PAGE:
As part of the prize for winning the 2014 Guild Of Motoring Writers Sir William Lyons Award, Stephen Kilbey was handed the opportunity to experience and write about one of the most prestigious events in all of motorsport: the Mille Miglia. He’ll be spending the remainder of the week driving round Italy as part of Jaguar’s XE drive team, and documenting his experiences each day on DSC:
Stepping out of his D-Type looking like he’d swept a chimney, and with a sizeable grin, Team Jaguar’s Simon Kidston represented the sportsmanship and camaraderie of the Mille Miglia. “We’re not racing drivers,” he said referring to himself and his teammate Jason Barlow outside a small café on the outskirts of Pisa. “We’ve already stopped for a two-hour lunch, for ice cream, and now coffee. We’re not in this to win, but we’ll be food critics by the end of this.”
With the first half of the Mille over, the second full-on day saw the runners travel north again pointing in the direction of Brescia – the end goal. It meant driving the good part of 300 miles from Rome to Parma, and while initially it seemed like it would be a calmer day than the run down to the Captiial, as is the norm, I underestimated it.
The drive through the Lazio region as a whole is very much characterised by the changes in terrain, more so than the other routes. With each passing day our convoy of Jaguar XEs becomes more and more adventurous, sticking closer together when possible and actually overtaking some of the slower historic cars that were finding the event particularly taxing. Police bikes were actively encouraging us to step the pace up even more at points, so naturally we listened to the law enforcers and continued to drive ‘to the conditions of the event’!
Siena was our first main attraction, but before then we had to tackle some of the smaller villages close by, and drive on a Regulatory Stage for the first time. Regulatory Stages are far less congested, more challenging in terms of undulation and worth more points than the stages which only award for higher average speeds. There were some eye-opening moments climbing hills; being overtaken and doing some overtaking of our own round some tight blind bends. Nevertheless, it was more of an exhilarating segment of the day rather than a fear evoking one.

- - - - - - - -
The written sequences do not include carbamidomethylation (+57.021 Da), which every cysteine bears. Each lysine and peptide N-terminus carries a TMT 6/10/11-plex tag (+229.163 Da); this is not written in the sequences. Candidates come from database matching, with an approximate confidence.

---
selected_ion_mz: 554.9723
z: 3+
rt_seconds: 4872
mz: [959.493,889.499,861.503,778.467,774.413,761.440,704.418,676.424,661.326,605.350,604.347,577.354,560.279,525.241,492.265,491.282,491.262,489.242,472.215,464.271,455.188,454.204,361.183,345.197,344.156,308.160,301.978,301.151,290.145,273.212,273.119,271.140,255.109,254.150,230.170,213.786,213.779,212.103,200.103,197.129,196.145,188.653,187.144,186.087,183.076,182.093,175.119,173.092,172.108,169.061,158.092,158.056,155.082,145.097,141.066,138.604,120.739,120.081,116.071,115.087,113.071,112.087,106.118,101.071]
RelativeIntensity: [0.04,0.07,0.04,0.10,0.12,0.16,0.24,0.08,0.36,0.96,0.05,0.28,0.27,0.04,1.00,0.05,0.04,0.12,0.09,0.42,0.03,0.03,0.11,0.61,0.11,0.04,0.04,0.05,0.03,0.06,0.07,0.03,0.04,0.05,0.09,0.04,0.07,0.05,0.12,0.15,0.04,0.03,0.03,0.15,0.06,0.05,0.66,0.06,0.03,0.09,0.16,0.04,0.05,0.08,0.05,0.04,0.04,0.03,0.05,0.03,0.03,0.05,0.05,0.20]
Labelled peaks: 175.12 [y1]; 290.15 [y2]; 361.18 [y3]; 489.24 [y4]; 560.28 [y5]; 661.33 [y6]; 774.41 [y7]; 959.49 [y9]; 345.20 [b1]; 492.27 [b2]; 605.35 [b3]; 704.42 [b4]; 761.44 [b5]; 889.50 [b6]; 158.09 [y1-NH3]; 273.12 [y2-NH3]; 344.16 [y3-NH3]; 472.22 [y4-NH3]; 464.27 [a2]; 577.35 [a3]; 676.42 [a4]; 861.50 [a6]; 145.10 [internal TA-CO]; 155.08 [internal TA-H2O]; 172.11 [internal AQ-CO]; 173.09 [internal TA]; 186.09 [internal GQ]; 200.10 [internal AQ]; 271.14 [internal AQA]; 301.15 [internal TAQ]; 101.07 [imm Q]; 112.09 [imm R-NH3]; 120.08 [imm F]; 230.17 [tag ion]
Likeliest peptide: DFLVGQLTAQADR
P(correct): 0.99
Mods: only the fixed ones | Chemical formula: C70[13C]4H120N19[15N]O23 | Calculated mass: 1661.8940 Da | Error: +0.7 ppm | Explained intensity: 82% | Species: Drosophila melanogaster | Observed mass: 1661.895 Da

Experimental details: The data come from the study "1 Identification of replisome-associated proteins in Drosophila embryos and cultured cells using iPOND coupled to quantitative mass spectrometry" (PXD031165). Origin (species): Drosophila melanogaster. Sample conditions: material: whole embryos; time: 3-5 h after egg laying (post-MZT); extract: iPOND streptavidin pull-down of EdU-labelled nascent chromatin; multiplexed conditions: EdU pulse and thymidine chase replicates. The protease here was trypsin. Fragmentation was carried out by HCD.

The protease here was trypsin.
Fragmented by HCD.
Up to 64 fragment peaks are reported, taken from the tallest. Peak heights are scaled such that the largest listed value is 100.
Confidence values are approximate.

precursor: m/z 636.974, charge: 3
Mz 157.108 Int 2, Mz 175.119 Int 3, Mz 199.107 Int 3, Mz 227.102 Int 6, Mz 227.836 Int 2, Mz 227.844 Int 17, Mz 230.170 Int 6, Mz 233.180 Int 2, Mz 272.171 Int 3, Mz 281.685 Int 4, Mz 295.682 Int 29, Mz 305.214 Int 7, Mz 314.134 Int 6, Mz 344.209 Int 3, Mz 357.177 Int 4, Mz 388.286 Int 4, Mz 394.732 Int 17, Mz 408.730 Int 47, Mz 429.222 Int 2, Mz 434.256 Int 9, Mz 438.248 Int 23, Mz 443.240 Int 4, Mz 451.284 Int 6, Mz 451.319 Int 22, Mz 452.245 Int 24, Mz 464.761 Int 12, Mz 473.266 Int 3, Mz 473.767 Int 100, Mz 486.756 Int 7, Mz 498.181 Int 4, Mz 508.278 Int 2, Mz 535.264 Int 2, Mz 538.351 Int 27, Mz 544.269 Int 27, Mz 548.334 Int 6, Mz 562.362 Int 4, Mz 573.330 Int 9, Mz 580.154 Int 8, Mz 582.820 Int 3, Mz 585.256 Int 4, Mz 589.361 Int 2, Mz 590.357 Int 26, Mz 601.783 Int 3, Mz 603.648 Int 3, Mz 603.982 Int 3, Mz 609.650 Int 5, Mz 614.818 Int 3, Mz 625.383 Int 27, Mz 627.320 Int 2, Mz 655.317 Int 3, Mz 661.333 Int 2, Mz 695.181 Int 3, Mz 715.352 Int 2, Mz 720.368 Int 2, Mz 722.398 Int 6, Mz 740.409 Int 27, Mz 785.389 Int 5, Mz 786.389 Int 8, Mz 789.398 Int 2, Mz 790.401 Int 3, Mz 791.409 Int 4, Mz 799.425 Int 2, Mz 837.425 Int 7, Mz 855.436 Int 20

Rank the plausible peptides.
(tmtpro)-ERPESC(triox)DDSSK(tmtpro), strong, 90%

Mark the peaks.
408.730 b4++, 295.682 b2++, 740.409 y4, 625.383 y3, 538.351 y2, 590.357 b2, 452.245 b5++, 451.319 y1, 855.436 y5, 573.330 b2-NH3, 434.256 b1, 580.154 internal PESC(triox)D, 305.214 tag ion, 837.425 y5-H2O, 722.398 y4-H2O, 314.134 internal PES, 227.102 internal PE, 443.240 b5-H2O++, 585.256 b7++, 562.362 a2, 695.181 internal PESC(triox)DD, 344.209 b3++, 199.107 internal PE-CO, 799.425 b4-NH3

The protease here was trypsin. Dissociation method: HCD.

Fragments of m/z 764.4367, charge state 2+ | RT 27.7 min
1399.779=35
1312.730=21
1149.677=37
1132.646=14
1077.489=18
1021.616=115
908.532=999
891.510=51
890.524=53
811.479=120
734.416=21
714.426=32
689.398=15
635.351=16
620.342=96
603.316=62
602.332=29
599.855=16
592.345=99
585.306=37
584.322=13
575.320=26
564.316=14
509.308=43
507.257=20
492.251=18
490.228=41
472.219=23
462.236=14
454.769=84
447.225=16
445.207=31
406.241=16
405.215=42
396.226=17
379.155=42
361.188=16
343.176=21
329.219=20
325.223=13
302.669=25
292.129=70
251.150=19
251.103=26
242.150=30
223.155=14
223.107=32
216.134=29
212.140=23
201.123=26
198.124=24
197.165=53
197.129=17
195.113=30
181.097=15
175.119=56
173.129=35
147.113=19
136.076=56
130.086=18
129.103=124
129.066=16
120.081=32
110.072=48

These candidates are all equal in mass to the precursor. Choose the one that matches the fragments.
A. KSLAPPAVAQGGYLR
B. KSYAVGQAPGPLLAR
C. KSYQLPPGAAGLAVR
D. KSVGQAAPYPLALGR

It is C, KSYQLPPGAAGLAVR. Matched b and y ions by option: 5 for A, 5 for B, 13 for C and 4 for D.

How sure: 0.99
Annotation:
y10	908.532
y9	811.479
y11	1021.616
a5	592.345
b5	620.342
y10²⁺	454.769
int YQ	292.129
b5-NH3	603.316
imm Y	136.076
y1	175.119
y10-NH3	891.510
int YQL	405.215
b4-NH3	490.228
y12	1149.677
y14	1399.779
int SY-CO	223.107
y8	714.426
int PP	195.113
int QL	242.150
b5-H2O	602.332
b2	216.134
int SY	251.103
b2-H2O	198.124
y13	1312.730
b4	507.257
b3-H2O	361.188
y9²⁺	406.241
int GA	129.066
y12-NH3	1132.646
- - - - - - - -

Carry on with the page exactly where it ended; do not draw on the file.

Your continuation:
As the pace of the Mille route began to decrease again, we hit a tiny village called Buonconevnto for a five minute period which I’ll never forget. It was packed to the rafters with fans on grandstands, by the roadside, sitting on walls, standing on balconies and hanging off lamp posts.
Countless amounts of kids ran towards the cars as they rolled by, with many drivers high-fiving them out their windows. Even the Jaguar convoy was treated like it was made up of celebrities, so we decided to join in and put a smile on their faces by sticking our hands out the car windows too. It was what I’d imagine the atmosphere was like during the liberation of many small villages across Italy at the end of World War Two to be perfectly honest, except with a very different motive for the all-round jubilation.
Next up was Siena itself. A stop for lunch gave us a chance to stretch our legs and watch the cars parade through the pre-13th century square of Piazza del Campo in the centre of the city. As we sat and ate the ambiance was made up of cheers, the pop from the cars’ backfiring and honking horns. It couldn’t have been more fitting to see hordes of people crowd around the square to catch a glimpse of the cars still running in the event, as it bared a resemblance to what the place must have looked like as a market during it’s long history.
Siena overall was a flashpoint which incorporated everything the Mille Miglia stands for: a passion for cars, a glamorous location, tons of fans getting close to the drivers, and the sound of hundreds of 20th century sportscars echoing off local landmarks.
The run through Pisa saw us take a literal stop to catch out breath at the Leaning Tower before immediately continuing to Parma. The Leaning Tower for such a famous landmark seemed very low-key, and far smaller than I’d imagined. But I didn’t have time to dwell on that as before I knew it we were back on the autostrada heading towards our final destination.
We turned up the stereo and put on a playlist of James Bond car-chase themes as all of us in the convoy slalomed through the traffic on the iconic Cisa Highway. (No really, we did, and it was intense.) The mountainous road provided a perfect platform for all of us in the car to act on our childhood fantasies of being Sean Connery on the set of a Bond film. We laughed all the way to Parma.
Stepping into the back of a Jaguar XJ after dinner at the finish line, full from another exquisite meal and with beady eyes from seeing the cars under lights, one of the Americans on our Jaguar tour laughed out loud: “I still can’t believe all this is happening,” he said.
“It’s like a wedding every day.”